Evolution of the largest mammalian genome

Ben J. Evans, Nathan S. Upham, Goeffrey B. Golding, Ricardo A. Ojeda, Agustina A. Ojeda

Research output: Contribution to journalArticlepeer-review

8 Scopus citations

Abstract

The genome of the red vizcacha rat (Rodentia, Octodontidae, Tympanoctomys barrerae) is the largest of all mammals, and about double the size of their close relative, the mountain vizcacha rat Octomys mimax, even though the lineages that gave rise to these species diverged from each other only about 5Ma. The mechanism for this rapid genome expansion is controversial, and hypothesized to be a consequence of whole genome duplication or accumulation of repetitive elements. To test these alternative but nonexclusive hypotheses, we gathered and evaluated evidence from whole transcriptome and whole genome sequences of T. barrerae and O. mimax. We recovered support for genome expansion due to accumulation of a diverse assemblage of repetitive elements, which represent about one half and one fifth of the genomes of T. barrerae and O. mimax, respectively, but we found no strong signal of whole genome duplication. In both species, repetitive sequences were rare in transcribed regions as compared with the rest of the genome, and mostly had no close match to annotated repetitive sequences from other rodents. These findings raise new questions about the genomic dynamics of these repetitive elements, their connection to widespread chromosomal fissions that occurred in the T. barrerae ancestor, and their fitness effects-including during the evolution of hypersaline dietary tolerance in T. barrerae.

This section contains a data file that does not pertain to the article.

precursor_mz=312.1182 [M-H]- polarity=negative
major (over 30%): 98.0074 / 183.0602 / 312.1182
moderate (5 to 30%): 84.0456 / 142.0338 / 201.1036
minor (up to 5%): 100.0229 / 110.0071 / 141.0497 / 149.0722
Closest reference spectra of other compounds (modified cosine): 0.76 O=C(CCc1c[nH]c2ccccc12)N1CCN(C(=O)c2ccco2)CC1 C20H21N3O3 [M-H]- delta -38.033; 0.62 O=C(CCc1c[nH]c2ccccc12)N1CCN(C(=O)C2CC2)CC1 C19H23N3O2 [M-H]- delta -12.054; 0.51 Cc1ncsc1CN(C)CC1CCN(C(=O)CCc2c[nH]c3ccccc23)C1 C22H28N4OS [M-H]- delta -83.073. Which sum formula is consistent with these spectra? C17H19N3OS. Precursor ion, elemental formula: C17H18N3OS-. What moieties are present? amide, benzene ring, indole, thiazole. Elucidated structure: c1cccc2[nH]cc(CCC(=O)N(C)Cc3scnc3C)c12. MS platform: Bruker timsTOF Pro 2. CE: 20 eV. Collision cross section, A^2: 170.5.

Original languageEnglish (US)
Pages (from-to)1711-1724
Number of pages14
JournalGenome biology and evolution
Volume9
Issue number6
DOIs
StatePublished - Jun 2017
Externally publishedYes

Keywords

  • Caviomorpha
  • Mammals
  • Octodontidae
  • Repetitive DNA
  • Rodentia
  • Whole genome duplication

ASJC Scopus subject areas

  • Ecology, Evolution, Behavior and Systematics
  • Genetics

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